My post on Weekenders going bankrupt has brought a huge number of comments, mostly because several search engines and a post-Mary Kay consultant site picked it up (that's why there are so many anti-Mary Kay comments, I think!).
Anyway, I thought I'd sum up after reading through all the comments (and thanks so much for commenting!). People seem to agree that Weekenders went bankrupt for three reasons:
1. Home Parties are obsolete 2. It was too expensive to be a consultant 3. In home party businesses, you make money by selling to other consultants, not to customers.
So let's go through those, and you can tell me if I got it right.
Weekenders' bankruptcy is hardly unexpected given that people are just too busy to go to home parties today. It worked twenty-five years ago when kids weren't in soccer, women weren't working, and shift work wasn't as common. Today, it's not as if people are simply free on Tuesday night and want to go over to a friend's house to hear a sales pitch.
And people really don't like those sales pitches, or making them to their friends! That's why I quit. It almost got embarrassing. With the internet, we can buy so much online (and if you like Mary Kay or Arbonne or Weekenders, check out ebay. It's all there but much cheaper!). Why would we go to a party?
That being said, there are two products I really like: Epicure, which makes spice blends and amazing salt and peppers, and Norwex, which makes these incredible cleaning cloths and mops that use no chemicals. I buy that stuff constantly, and especially for gifts. But I've never had a party. I just catalogue shop, and I'm happy to not get any hostess benefits. I just want the products!
So you know the stuff is good. With everything else, I'm not sure the products are that outstanding. Probably a competitor could do just as well, and it would be cheaper.
Now let's look at #2.
With Weekenders, you had to spend a lot every season for new sample clothes. I hear from Mary Kay that you had to put tons of money into samples, too. So being a consultant costs a lot.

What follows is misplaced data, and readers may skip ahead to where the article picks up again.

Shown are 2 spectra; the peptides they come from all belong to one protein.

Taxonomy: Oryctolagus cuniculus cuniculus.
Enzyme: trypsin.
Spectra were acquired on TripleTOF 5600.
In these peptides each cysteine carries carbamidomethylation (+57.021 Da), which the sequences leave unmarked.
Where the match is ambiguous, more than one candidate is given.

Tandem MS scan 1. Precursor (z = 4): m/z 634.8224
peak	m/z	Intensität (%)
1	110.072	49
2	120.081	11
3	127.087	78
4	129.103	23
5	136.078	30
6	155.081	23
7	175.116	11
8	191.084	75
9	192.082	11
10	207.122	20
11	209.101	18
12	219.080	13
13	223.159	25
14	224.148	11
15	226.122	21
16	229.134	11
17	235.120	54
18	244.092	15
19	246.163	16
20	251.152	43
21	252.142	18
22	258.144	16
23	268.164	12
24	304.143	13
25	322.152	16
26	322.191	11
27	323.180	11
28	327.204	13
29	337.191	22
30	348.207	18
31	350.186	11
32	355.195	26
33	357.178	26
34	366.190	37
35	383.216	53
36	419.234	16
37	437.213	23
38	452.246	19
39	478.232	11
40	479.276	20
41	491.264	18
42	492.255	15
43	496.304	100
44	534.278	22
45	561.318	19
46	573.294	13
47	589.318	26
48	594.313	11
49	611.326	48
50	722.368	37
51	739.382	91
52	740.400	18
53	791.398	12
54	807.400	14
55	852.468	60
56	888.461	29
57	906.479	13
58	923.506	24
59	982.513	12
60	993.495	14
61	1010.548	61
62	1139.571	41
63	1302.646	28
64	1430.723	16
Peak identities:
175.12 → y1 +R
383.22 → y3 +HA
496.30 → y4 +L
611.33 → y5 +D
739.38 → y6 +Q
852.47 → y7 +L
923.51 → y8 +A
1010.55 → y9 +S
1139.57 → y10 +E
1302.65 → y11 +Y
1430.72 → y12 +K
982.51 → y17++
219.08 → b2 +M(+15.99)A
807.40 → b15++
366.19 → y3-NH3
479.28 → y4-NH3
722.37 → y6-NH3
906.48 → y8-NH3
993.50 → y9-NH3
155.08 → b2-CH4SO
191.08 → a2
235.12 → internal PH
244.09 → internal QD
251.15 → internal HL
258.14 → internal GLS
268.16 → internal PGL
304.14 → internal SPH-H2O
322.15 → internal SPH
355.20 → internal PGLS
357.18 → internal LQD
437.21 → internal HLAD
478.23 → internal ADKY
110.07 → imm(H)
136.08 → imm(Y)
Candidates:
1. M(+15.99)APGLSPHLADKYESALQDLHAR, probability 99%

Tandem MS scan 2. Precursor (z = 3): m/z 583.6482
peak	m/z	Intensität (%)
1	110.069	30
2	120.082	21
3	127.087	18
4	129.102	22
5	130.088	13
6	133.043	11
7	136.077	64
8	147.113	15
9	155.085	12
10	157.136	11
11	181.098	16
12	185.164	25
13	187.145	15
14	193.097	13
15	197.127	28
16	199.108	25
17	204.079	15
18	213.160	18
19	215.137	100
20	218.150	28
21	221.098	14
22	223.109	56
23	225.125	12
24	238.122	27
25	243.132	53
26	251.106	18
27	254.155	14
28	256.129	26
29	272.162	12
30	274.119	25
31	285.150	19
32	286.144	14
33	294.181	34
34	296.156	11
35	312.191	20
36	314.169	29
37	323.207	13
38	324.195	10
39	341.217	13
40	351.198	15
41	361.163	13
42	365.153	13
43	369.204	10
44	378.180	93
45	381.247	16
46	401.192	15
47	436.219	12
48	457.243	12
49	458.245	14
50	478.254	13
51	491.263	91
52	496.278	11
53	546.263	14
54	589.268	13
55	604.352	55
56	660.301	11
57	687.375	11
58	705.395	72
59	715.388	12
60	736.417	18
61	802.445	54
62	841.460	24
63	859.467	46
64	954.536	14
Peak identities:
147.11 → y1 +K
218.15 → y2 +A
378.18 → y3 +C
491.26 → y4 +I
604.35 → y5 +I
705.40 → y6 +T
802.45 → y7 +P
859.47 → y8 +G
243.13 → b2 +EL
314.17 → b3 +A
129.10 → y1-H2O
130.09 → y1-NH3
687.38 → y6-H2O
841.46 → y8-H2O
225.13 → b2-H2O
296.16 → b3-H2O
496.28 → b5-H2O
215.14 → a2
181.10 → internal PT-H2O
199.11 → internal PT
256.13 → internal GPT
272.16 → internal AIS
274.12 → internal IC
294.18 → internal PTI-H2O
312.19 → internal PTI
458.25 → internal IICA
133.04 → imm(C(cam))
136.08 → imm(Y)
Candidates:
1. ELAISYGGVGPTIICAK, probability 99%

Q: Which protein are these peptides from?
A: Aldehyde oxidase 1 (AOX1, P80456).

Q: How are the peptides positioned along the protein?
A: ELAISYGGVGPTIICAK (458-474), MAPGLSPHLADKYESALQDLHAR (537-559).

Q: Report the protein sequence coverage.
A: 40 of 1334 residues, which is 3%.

There is so much pressure to make it to the next level, where you start getting more commissions on your downline. I think that's why people often buy the stuff themselves, just to make it to the next level. If you only have $400 more to go, why not put it in yourself? So you're left with all this product you don't really want and can't sell.
That's why I think most home party businesses do most of their sales to representatives, not customers. And that's not a good business model.
And with most people dropping out within a year, it means you have to replace people constantly. So people are being recruited who don't really have the money to risk, but who believe it's an easy way to get rich. It's not. It changes your relationships, takes you out of the house too much, and makes you buy stuff you don't want.
It's not worth it, in my opinion. If you can represent something like Epicure where there really aren't parties; people just keep ordering from you, then great. Otherwise, people will start avoiding you like the plague.
So that seems to be the summary of the comments. Only one obnoxious commenter came by, and he was dealt with pretty quickly, so thanks for all the discussion! And I hope all the former Weekenders reps and the very mad Mary Kay reps move on to something better for themselves and better for their families!
About Me: I'm a Christian author of a bunch of books, and a frequent speaker to women's groups and marriage conferences. Best of all, I love homeschooling my daughters, Rebecca and Katie. And I love to knit. Preferably simultaneously.